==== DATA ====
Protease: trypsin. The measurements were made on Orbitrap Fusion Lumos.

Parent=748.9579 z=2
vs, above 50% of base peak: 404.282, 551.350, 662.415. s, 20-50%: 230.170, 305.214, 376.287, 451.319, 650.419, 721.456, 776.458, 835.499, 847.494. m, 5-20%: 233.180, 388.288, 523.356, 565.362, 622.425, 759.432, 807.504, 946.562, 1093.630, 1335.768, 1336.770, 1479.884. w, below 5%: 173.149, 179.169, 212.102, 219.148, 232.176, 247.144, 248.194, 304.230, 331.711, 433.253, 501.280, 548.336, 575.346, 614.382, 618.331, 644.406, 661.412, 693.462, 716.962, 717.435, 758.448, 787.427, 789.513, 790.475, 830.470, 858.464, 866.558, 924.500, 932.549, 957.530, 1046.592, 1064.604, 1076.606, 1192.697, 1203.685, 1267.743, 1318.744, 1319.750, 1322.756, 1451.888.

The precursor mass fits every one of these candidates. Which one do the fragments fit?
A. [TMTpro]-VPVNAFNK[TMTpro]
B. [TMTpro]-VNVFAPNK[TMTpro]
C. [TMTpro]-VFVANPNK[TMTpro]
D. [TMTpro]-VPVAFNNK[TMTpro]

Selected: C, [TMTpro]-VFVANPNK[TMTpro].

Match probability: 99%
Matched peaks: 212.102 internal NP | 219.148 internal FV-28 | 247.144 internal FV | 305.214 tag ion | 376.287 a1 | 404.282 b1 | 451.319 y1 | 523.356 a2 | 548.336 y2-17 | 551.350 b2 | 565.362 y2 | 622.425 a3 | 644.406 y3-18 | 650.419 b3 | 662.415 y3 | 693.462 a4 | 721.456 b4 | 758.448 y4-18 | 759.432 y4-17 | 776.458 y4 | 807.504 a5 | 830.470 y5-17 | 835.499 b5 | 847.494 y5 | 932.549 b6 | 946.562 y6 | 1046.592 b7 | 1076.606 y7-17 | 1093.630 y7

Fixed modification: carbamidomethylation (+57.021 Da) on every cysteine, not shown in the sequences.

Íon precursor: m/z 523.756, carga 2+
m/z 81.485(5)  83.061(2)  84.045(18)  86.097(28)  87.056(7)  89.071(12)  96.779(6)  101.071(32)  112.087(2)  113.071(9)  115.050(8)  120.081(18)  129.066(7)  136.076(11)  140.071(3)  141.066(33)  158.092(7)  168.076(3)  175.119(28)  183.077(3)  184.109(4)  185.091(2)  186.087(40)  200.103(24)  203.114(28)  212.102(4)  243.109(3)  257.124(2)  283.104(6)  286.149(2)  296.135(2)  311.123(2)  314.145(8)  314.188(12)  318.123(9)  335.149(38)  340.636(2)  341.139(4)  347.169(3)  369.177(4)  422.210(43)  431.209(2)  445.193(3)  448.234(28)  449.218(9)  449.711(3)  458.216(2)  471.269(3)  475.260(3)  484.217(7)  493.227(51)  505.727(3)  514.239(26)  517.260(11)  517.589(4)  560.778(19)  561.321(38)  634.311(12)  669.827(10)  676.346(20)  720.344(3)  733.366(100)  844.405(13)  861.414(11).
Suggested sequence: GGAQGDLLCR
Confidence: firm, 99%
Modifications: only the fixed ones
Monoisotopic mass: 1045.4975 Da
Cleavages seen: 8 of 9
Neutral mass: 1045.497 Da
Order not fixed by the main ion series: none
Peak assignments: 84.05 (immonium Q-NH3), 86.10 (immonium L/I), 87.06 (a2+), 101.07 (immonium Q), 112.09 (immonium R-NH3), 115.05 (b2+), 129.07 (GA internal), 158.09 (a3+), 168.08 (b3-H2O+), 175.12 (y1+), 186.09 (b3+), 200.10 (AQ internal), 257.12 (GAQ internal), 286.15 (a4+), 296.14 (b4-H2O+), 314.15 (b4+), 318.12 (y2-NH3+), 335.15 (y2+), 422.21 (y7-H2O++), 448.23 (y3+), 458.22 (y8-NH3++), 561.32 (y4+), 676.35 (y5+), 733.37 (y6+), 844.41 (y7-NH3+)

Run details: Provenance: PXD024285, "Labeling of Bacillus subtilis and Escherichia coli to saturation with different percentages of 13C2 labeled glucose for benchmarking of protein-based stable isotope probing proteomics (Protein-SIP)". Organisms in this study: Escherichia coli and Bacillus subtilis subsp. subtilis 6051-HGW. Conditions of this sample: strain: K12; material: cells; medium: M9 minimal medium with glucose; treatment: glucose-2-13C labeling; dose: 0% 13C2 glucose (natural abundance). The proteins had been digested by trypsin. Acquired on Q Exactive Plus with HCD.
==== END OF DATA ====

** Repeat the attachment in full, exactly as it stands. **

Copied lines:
Protease: trypsin. The measurements were made on Orbitrap Fusion Lumos.

Parent=748.9579 z=2
vs, above 50% of base peak: 404.282, 551.350, 662.415. s, 20-50%: 230.170, 305.214, 376.287, 451.319, 650.419, 721.456, 776.458, 835.499, 847.494. m, 5-20%: 233.180, 388.288, 523.356, 565.362, 622.425, 759.432, 807.504, 946.562, 1093.630, 1335.768, 1336.770, 1479.884. w, below 5%: 173.149, 179.169, 212.102, 219.148, 232.176, 247.144, 248.194, 304.230, 331.711, 433.253, 501.280, 548.336, 575.346, 614.382, 618.331, 644.406, 661.412, 693.462, 716.962, 717.435, 758.448, 787.427, 789.513, 790.475, 830.470, 858.464, 866.558, 924.500, 932.549, 957.530, 1046.592, 1064.604, 1076.606, 1192.697, 1203.685, 1267.743, 1318.744, 1319.750, 1322.756, 1451.888.

The precursor mass fits every one of these candidates. Which one do the fragments fit?
A. [TMTpro]-VPVNAFNK[TMTpro]
B. [TMTpro]-VNVFAPNK[TMTpro]
C. [TMTpro]-VFVANPNK[TMTpro]
D. [TMTpro]-VPVAFNNK[TMTpro]

Selected: C, [TMTpro]-VFVANPNK[TMTpro].

Match probability: 99%
Matched peaks: 212.102 internal NP | 219.148 internal FV-28 | 247.144 internal FV | 305.214 tag ion | 376.287 a1 | 404.282 b1 | 451.319 y1 | 523.356 a2 | 548.336 y2-17 | 551.350 b2 | 565.362 y2 | 622.425 a3 | 644.406 y3-18 | 650.419 b3 | 662.415 y3 | 693.462 a4 | 721.456 b4 | 758.448 y4-18 | 759.432 y4-17 | 776.458 y4 | 807.504 a5 | 830.470 y5-17 | 835.499 b5 | 847.494 y5 | 932.549 b6 | 946.562 y6 | 1046.592 b7 | 1076.606 y7-17 | 1093.630 y7

Fixed modification: carbamidomethylation (+57.021 Da) on every cysteine, not shown in the sequences.

Íon precursor: m/z 523.756, carga 2+
m/z 81.485(5)  83.061(2)  84.045(18)  86.097(28)  87.056(7)  89.071(12)  96.779(6)  101.071(32)  112.087(2)  113.071(9)  115.050(8)  120.081(18)  129.066(7)  136.076(11)  140.071(3)  141.066(33)  158.092(7)  168.076(3)  175.119(28)  183.077(3)  184.109(4)  185.091(2)  186.087(40)  200.103(24)  203.114(28)  212.102(4)  243.109(3)  257.124(2)  283.104(6)  286.149(2)  296.135(2)  311.123(2)  314.145(8)  314.188(12)  318.123(9)  335.149(38)  340.636(2)  341.139(4)  347.169(3)  369.177(4)  422.210(43)  431.209(2)  445.193(3)  448.234(28)  449.218(9)  449.711(3)  458.216(2)  471.269(3)  475.260(3)  484.217(7)  493.227(51)  505.727(3)  514.239(26)  517.260(11)  517.589(4)  560.778(19)  561.321(38)  634.311(12)  669.827(10)  676.346(20)  720.344(3)  733.366(100)  844.405(13)  861.414(11).
Suggested sequence: GGAQGDLLCR
Confidence: firm, 99%
Modifications: only the fixed ones
Monoisotopic mass: 1045.4975 Da
Cleavages seen: 8 of 9
Neutral mass: 1045.497 Da
Order not fixed by the main ion series: none
Peak assignments: 84.05 (immonium Q-NH3), 86.10 (immonium L/I), 87.06 (a2+), 101.07 (immonium Q), 112.09 (immonium R-NH3), 115.05 (b2+), 129.07 (GA internal), 158.09 (a3+), 168.08 (b3-H2O+), 175.12 (y1+), 186.09 (b3+), 200.10 (AQ internal), 257.12 (GAQ internal), 286.15 (a4+), 296.14 (b4-H2O+), 314.15 (b4+), 318.12 (y2-NH3+), 335.15 (y2+), 422.21 (y7-H2O++), 448.23 (y3+), 458.22 (y8-NH3++), 561.32 (y4+), 676.35 (y5+), 733.37 (y6+), 844.41 (y7-NH3+)

Run details: Provenance: PXD024285, "Labeling of Bacillus subtilis and Escherichia coli to saturation with different percentages of 13C2 labeled glucose for benchmarking of protein-based stable isotope probing proteomics (Protein-SIP)". Organisms in this study: Escherichia coli and Bacillus subtilis subsp. subtilis 6051-HGW. Conditions of this sample: strain: K12; material: cells; medium: M9 minimal medium with glucose; treatment: glucose-2-13C labeling; dose: 0% 13C2 glucose (natural abundance). The proteins had been digested by trypsin. Acquired on Q Exactive Plus with HCD.